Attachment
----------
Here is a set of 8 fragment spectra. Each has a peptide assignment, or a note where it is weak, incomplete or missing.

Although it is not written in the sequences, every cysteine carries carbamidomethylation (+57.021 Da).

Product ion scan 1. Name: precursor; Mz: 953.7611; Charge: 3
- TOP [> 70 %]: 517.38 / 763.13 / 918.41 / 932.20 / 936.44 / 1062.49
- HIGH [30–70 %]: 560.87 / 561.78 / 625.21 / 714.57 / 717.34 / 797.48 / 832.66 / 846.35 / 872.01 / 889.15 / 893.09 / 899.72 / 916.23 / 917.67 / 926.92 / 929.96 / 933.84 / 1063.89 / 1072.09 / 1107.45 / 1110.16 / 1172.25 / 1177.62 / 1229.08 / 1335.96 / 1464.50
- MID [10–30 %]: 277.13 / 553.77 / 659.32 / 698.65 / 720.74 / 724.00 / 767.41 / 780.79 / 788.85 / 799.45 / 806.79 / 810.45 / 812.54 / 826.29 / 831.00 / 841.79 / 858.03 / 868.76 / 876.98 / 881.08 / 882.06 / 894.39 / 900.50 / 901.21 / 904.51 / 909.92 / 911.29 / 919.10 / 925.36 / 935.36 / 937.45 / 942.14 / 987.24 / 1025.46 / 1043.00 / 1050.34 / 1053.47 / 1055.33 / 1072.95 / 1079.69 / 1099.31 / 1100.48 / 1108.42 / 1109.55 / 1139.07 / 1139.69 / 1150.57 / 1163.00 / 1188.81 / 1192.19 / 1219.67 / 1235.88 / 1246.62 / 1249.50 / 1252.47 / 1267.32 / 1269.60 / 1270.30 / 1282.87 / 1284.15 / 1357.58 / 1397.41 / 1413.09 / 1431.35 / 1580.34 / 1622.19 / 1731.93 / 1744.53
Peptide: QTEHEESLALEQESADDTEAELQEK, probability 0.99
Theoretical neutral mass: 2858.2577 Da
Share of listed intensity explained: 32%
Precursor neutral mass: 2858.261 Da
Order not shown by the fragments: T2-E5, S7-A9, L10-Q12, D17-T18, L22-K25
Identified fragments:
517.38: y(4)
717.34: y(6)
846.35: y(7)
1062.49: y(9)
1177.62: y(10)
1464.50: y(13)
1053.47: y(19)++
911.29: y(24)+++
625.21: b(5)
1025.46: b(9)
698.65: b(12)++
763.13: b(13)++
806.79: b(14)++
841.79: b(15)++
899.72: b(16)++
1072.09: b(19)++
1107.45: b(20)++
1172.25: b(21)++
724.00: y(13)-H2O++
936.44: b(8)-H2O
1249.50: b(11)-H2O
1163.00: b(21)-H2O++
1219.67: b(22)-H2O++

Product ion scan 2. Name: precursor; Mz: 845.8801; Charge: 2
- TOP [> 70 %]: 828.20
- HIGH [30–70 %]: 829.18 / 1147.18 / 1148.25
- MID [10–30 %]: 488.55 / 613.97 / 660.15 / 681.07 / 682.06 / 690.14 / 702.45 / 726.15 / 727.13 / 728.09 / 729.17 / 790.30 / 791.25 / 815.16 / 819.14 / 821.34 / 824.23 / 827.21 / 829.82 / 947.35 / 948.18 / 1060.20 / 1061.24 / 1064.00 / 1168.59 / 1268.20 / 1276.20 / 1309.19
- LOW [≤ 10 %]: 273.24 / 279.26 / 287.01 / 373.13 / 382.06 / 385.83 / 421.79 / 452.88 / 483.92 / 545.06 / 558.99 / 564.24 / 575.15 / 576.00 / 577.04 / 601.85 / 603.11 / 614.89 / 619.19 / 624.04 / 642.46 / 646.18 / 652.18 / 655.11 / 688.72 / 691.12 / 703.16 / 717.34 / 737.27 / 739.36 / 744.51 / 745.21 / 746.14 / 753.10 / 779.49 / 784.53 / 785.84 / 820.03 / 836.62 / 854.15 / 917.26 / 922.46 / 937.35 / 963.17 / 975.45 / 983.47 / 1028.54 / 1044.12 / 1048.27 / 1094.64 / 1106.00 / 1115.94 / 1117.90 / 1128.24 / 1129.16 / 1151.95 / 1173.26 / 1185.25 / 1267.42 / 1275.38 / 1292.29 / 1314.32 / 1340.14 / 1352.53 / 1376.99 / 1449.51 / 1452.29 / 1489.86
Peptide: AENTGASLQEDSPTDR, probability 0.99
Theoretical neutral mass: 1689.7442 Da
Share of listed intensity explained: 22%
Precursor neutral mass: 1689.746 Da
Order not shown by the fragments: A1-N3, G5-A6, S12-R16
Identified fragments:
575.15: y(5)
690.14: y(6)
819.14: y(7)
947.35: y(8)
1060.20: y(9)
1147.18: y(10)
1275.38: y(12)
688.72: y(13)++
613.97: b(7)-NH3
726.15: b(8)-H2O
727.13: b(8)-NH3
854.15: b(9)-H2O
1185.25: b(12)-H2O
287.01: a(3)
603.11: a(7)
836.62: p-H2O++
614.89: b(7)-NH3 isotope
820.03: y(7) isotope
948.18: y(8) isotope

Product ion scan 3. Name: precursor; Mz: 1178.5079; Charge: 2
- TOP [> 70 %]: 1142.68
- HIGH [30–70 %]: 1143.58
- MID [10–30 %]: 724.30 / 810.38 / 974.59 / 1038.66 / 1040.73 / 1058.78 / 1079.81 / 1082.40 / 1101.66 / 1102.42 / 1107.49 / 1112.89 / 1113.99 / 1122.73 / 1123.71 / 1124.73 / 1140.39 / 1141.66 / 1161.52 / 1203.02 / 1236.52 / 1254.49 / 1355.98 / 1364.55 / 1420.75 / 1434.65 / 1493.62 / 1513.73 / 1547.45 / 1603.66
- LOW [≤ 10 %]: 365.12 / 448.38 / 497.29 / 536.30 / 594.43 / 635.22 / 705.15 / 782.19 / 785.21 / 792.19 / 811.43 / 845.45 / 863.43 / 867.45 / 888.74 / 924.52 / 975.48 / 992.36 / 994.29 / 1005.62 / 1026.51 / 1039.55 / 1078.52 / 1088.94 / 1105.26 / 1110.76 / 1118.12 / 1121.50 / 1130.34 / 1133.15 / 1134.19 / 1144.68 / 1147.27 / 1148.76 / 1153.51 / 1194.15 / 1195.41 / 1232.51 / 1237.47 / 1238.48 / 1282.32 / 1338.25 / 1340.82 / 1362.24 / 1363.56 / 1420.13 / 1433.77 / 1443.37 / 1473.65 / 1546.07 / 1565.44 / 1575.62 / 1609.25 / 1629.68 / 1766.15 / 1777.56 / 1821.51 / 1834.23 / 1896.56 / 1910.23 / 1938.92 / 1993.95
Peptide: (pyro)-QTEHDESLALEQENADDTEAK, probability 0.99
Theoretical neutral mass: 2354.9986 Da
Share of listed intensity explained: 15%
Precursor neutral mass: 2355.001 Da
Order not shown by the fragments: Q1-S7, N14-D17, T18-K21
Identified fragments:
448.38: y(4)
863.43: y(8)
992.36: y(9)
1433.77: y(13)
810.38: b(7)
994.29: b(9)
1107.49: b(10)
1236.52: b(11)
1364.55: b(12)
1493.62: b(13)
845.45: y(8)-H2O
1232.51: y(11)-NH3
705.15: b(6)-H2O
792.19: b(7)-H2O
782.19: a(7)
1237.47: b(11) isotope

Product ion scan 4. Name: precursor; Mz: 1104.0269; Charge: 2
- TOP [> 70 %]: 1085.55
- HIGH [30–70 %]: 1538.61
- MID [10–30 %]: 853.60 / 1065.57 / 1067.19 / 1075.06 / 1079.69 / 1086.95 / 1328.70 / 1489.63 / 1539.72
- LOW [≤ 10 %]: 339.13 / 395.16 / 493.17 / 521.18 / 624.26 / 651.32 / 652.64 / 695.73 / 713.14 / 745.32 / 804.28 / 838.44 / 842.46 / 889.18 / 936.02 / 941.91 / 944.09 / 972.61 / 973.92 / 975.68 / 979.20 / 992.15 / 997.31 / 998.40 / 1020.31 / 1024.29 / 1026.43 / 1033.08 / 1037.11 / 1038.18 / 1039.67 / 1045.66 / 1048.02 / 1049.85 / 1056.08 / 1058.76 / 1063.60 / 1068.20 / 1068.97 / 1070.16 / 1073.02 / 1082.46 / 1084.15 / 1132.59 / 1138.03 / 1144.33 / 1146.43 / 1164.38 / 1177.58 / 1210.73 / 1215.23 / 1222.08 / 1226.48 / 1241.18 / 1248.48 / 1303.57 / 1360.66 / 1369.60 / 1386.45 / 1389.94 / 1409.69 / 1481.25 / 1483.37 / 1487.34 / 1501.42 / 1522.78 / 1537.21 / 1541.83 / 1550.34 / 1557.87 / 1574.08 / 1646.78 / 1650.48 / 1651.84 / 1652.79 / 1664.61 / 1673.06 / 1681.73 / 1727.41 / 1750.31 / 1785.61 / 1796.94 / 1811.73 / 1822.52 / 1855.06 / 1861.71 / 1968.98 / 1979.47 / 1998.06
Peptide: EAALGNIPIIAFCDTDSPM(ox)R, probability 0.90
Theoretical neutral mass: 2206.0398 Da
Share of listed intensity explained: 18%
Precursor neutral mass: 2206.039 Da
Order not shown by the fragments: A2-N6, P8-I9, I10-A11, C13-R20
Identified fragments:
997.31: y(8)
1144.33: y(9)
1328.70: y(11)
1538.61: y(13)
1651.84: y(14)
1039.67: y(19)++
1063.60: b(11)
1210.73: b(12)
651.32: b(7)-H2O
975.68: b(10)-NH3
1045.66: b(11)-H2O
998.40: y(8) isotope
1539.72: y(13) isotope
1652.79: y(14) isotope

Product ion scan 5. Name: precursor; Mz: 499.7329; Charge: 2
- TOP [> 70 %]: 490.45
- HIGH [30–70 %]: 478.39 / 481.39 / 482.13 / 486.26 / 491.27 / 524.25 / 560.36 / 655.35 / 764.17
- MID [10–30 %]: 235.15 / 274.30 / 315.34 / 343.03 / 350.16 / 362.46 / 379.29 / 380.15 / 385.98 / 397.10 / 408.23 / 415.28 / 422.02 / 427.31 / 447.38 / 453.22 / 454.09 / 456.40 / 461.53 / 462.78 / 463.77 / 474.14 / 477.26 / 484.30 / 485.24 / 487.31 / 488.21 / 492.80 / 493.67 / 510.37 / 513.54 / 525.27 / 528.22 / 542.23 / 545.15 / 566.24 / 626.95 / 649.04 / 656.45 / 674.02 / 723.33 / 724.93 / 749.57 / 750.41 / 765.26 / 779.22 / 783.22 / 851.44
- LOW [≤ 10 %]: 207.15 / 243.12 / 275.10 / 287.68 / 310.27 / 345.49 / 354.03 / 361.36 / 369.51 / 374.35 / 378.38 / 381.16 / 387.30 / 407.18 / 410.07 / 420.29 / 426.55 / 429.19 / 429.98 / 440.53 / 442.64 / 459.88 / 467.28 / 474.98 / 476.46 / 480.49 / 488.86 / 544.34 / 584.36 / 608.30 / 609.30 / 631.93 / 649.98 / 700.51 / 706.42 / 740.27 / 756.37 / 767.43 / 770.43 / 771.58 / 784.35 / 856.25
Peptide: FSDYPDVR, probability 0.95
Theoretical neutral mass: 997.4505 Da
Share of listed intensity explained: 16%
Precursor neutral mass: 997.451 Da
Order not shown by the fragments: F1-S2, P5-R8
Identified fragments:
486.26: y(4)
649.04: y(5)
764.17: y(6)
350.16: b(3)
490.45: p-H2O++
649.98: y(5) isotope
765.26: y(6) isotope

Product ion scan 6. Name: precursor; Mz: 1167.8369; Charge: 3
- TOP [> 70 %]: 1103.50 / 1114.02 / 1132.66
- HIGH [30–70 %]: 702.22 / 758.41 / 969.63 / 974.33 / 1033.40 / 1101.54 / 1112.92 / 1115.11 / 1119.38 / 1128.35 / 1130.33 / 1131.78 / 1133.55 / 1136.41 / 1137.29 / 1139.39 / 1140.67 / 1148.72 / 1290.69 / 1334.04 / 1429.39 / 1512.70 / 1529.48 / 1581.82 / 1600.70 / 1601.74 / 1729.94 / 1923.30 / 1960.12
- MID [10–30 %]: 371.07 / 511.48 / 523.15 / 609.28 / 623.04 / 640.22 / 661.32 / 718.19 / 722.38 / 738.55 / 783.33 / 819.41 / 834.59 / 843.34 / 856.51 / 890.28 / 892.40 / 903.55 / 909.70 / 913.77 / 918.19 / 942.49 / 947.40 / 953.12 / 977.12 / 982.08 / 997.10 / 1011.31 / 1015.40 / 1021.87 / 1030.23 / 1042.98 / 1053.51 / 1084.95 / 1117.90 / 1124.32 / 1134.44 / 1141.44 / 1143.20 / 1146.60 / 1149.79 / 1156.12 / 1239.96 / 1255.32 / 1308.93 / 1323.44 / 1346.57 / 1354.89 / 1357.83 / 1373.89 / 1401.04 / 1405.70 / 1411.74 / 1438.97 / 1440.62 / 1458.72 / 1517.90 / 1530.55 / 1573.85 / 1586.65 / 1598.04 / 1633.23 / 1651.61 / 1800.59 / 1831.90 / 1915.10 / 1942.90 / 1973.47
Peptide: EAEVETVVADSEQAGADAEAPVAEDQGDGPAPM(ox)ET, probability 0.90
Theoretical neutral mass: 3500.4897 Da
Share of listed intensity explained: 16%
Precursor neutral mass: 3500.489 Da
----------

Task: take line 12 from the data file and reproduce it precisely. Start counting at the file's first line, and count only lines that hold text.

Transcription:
Identified fragments: